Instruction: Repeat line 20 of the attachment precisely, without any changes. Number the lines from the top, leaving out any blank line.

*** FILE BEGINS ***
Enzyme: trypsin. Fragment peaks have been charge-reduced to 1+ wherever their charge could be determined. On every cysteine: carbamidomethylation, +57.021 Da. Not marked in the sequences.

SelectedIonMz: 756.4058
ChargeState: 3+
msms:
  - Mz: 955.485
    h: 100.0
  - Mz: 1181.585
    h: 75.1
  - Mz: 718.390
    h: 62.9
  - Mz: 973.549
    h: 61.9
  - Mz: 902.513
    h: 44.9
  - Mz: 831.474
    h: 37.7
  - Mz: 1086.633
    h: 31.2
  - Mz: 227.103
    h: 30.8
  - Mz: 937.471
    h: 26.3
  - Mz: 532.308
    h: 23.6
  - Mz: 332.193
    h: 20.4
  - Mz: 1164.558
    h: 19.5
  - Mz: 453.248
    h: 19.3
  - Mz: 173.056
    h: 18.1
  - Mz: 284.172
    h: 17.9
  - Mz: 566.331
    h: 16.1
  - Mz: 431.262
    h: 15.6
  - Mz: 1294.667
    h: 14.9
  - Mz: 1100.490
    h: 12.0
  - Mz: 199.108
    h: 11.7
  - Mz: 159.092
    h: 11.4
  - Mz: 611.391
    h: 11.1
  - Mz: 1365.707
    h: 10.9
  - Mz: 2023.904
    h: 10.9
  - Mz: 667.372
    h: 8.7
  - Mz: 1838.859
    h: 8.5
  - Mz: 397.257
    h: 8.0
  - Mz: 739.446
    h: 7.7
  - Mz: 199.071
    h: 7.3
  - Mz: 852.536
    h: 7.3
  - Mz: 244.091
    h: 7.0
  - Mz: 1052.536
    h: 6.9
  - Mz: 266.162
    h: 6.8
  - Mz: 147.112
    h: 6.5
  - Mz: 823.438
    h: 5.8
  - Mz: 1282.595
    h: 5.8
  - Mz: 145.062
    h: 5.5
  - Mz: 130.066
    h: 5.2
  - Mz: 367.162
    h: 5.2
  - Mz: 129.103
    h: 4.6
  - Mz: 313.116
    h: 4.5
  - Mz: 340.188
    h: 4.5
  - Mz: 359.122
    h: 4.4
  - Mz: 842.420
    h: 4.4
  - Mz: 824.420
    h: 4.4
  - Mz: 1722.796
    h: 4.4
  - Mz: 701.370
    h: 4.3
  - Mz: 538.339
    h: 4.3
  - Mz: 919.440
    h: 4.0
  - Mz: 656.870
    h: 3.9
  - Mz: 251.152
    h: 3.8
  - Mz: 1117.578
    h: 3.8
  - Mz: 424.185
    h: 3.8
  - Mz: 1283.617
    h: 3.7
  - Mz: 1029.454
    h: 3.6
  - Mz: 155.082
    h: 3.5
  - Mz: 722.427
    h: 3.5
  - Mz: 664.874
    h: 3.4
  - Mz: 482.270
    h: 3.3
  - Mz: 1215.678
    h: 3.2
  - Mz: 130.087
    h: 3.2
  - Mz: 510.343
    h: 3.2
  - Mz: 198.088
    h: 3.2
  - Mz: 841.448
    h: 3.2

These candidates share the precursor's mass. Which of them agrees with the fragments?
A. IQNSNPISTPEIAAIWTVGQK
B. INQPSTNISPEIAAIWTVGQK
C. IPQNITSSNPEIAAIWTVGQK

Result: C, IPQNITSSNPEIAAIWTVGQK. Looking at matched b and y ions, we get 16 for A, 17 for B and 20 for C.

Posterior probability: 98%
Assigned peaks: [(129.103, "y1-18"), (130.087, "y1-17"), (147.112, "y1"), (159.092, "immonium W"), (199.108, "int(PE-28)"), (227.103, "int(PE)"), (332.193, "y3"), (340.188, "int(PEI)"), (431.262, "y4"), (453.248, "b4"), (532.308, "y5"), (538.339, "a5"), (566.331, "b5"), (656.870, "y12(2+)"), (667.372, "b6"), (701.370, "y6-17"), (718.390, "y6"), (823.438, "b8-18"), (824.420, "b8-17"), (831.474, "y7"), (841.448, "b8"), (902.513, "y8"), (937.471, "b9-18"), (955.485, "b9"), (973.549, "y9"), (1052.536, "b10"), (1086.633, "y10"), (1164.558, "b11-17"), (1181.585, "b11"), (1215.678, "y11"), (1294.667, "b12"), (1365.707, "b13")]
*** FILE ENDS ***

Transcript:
    h: 30.8